What is significant?
Brothers Thomas and Andrew Chirnside took up a sheep run at Point Cooke (later Point Cook) in 1852 and it became the home-station for their increasing pastoral runs in the west of the colony. The Chirnsides later established homesteads at Werribee Park, Carranballac, Mount William and Curnong.
The main Point Cook(e) Homestead, built c1857, is a single storey bluestone house of seven rooms with an attached service wing of four rooms, and a semi-detached weatherboard wing. There is no evidence of the involvement of an architect in the design, although it shares some features with other Chirnside homesteads. An enclosed verandah facing the coast has the date 1857 inscribed on its front parapet. The detached timber building now containing a meat house, dairy room and the ?Rabbiters Hut? may be the earliest structure on the site and dates from 1849. The Chirnside?s imported horses of fine bloodlines to the property and the bluestone stables were built for them in the 1860?s. The stable is constructed of coursed bluestone rubble with a gabled slate roof. The stable retains much of its early fitout including the coach room, saddle and grooms room, loose boxes and hayloft. A number of horses from the property were successful, including Haricot who won the 1874 Melbourne Cup, Tom Kirk who won the 1880 Caulfield Cup and Newminster who won the 1878 Geelong Cup and the 1879 Caulfield Cup. The Homestead settlement was not located near any known fresh water supply. As a result there is a particularly extensive domestic water storage system including underground and above ground tanks. The Chirnsides built a jetty on Point Cooke for shipment of wool prior to the Melbourne to Geelong railway being established in 1856.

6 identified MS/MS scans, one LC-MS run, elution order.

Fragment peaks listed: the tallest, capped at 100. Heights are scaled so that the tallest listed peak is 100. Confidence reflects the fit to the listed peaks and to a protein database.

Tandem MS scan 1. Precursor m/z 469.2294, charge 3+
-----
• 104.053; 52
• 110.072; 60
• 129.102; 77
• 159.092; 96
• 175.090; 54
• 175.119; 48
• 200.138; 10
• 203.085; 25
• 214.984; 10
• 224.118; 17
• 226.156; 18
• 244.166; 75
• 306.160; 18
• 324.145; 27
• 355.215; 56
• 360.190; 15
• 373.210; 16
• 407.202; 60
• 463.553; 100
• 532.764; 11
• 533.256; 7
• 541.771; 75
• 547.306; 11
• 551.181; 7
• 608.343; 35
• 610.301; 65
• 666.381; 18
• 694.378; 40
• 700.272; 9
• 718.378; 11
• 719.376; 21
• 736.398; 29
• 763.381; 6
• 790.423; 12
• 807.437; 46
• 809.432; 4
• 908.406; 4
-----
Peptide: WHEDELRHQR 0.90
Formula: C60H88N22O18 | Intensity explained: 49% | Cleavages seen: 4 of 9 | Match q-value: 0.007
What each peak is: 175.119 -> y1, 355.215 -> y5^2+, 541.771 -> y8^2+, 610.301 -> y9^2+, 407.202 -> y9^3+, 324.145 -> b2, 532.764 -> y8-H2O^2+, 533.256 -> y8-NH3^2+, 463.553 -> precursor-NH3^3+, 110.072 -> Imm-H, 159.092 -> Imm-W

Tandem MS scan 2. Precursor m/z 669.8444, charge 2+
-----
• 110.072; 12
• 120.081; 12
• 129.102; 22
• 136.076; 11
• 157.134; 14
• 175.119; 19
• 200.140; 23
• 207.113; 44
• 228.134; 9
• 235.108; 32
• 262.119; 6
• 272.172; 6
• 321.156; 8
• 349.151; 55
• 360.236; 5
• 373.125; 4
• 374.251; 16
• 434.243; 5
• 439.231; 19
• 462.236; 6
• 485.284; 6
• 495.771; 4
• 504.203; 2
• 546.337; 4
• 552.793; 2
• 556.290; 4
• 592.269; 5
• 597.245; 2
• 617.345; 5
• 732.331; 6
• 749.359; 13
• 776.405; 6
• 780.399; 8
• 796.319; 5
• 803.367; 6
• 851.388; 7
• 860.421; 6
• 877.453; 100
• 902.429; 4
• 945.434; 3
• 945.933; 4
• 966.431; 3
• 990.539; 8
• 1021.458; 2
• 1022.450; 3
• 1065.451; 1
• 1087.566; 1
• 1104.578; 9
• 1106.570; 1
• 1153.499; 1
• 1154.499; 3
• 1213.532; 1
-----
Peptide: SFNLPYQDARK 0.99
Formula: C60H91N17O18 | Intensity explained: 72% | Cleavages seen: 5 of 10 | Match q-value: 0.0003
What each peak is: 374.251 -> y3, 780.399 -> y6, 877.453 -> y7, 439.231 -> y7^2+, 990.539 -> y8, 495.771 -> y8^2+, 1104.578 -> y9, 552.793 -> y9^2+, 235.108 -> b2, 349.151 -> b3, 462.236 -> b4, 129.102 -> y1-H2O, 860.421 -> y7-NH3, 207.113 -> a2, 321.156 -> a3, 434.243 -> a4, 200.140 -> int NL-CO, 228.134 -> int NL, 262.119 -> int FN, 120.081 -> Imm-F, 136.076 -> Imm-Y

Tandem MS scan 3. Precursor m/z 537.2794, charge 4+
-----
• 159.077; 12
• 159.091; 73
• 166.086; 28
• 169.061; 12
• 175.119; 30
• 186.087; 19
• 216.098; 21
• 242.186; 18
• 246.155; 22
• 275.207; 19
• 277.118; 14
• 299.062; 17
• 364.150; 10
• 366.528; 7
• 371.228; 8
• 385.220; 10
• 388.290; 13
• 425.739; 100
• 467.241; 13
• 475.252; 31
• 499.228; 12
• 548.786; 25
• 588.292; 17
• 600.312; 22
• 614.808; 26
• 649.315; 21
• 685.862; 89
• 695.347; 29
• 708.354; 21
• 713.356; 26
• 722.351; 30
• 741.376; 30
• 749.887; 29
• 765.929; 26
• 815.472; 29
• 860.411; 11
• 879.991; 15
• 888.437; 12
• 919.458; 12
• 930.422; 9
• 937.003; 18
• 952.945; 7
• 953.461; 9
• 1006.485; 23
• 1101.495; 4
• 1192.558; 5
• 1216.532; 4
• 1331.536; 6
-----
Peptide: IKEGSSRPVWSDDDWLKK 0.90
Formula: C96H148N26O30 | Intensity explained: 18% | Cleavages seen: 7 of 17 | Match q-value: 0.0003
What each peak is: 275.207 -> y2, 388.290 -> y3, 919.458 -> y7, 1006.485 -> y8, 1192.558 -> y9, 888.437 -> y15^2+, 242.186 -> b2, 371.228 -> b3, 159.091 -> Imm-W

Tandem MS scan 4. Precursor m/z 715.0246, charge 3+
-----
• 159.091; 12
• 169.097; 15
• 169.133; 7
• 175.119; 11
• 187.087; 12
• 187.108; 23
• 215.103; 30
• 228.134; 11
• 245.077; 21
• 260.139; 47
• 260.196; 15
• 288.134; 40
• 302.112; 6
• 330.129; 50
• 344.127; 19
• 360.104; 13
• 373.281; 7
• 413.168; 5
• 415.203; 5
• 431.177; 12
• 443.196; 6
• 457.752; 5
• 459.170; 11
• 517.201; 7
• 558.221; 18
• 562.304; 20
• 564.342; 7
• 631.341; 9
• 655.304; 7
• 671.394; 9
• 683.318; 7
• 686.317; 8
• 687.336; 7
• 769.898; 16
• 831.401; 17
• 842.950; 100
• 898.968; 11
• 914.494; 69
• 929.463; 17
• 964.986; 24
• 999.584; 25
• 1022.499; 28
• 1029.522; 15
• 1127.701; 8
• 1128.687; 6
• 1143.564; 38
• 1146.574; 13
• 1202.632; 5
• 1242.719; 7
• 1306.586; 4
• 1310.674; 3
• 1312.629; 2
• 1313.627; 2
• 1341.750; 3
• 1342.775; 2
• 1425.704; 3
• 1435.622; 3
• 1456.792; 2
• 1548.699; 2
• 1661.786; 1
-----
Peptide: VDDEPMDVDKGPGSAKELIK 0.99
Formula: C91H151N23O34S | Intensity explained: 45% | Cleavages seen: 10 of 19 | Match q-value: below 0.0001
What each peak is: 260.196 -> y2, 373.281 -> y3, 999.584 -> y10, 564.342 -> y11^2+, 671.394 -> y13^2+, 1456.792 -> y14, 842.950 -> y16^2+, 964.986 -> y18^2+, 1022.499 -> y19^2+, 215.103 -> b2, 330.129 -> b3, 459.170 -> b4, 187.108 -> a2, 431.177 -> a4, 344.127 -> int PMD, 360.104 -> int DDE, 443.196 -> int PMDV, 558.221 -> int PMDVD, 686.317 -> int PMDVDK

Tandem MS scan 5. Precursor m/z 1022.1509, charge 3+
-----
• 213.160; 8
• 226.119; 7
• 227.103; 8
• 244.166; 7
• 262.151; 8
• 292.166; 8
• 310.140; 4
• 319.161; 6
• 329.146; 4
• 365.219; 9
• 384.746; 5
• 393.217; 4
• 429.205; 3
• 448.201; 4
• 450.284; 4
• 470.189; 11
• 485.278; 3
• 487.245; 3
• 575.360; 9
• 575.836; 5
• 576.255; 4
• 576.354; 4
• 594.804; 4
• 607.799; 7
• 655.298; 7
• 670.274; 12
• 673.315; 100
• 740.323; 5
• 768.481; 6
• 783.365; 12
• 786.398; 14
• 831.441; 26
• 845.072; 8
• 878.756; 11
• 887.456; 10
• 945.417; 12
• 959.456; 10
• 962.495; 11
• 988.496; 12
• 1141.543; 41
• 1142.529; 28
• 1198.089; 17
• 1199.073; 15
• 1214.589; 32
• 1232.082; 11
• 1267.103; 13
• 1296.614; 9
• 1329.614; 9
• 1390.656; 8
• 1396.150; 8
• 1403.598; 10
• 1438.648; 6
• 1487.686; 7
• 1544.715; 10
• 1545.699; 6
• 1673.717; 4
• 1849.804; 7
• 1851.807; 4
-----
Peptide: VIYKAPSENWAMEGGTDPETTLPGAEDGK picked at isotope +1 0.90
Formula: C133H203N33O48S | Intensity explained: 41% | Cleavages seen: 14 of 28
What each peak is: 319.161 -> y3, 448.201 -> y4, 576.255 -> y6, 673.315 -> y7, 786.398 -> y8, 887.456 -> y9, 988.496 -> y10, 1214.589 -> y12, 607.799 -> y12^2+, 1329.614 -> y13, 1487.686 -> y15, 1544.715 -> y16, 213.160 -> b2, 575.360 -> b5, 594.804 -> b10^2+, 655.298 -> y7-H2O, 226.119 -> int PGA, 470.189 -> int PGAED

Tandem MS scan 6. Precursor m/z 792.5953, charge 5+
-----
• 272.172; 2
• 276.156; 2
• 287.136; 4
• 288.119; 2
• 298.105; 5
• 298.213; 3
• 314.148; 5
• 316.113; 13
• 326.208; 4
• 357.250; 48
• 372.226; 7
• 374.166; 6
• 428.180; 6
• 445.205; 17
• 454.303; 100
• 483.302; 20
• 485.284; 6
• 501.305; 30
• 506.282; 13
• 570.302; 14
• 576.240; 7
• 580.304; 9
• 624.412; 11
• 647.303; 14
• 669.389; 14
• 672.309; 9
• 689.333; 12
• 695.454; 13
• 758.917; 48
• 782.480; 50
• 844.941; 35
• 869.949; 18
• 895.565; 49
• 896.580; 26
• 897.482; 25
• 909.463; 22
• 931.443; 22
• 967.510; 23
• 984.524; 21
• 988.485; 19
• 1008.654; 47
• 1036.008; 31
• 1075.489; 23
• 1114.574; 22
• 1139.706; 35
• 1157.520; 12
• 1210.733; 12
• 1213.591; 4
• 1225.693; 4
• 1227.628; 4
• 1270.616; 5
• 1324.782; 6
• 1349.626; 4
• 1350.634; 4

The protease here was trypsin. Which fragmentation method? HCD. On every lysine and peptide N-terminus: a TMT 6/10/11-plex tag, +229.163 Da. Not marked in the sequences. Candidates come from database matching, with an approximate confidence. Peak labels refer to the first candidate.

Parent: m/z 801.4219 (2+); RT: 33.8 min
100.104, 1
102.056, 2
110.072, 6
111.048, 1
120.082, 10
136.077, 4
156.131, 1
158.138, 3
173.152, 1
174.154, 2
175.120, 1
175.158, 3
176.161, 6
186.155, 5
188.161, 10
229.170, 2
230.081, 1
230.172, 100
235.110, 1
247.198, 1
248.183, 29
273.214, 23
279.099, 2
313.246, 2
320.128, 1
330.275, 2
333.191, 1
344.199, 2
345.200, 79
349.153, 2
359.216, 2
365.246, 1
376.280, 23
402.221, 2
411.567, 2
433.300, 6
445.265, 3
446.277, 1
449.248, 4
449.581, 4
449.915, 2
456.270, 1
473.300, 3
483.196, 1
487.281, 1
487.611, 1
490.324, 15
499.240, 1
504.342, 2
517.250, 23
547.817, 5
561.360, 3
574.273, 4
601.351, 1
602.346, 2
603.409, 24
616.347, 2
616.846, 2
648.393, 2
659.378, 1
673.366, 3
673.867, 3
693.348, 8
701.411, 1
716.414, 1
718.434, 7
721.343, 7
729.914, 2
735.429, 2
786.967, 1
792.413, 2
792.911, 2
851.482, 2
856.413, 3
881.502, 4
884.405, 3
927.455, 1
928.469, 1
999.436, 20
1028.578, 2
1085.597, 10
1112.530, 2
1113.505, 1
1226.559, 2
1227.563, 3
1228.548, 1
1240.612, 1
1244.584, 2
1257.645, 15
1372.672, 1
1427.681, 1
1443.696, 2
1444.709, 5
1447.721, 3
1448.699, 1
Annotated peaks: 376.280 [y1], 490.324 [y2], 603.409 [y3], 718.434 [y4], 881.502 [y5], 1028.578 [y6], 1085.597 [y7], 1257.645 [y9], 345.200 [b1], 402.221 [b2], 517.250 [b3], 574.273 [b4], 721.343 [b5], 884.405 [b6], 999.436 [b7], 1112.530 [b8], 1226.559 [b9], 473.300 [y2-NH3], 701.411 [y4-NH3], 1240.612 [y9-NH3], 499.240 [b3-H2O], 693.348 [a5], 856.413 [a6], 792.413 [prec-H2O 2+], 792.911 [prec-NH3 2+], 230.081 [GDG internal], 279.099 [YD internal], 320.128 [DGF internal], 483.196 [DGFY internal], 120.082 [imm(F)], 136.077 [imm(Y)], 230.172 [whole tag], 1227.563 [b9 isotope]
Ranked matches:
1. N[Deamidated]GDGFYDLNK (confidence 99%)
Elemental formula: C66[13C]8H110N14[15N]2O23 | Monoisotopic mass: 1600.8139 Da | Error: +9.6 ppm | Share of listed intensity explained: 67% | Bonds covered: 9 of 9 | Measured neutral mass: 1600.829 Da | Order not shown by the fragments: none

The Werribee run was operated as an equal partnership between Thomas and Andrew Chirnside until 1882, when Thomas signed over most of the run to Andrew, retaining only Point Cooke Homestead and a few favourite paddocks. George Chirnside (Andrew?s son) was the benefactor after the death of Thomas in 1890. George and his wife Annie used the Point Cook Homestead as a summer retreat and winter hunting lodge, whilst residing permanently in the city. The timber wing of the main homestead was added at some time between 1895 and 1911 to accommodate their guests. The Point Cooke property was sold to Sydney Dalrymple in 1920. He lived there for five years and built the existing jetty. The property changed hands several times before being acquired by the Melbourne Metropolitan Board of Works in 1978 in a state of disrepair. The Homestead and Stables have since undergone conservation works.
Conifers comprising pines, cypress and araucaria were planted extensively in the nineteenth century as windbreaks and specimen trees around the homestead and amongst the outbuildings. To the west of the homestead are the remains of an unusual rectangular garden bed divided into three sections defined by rock edging and including the rare use of shell paving material. There are remnants of bulb planting and a large Bougainvillea in the bed. An exceptionally large edible fig is located to the north of the stable.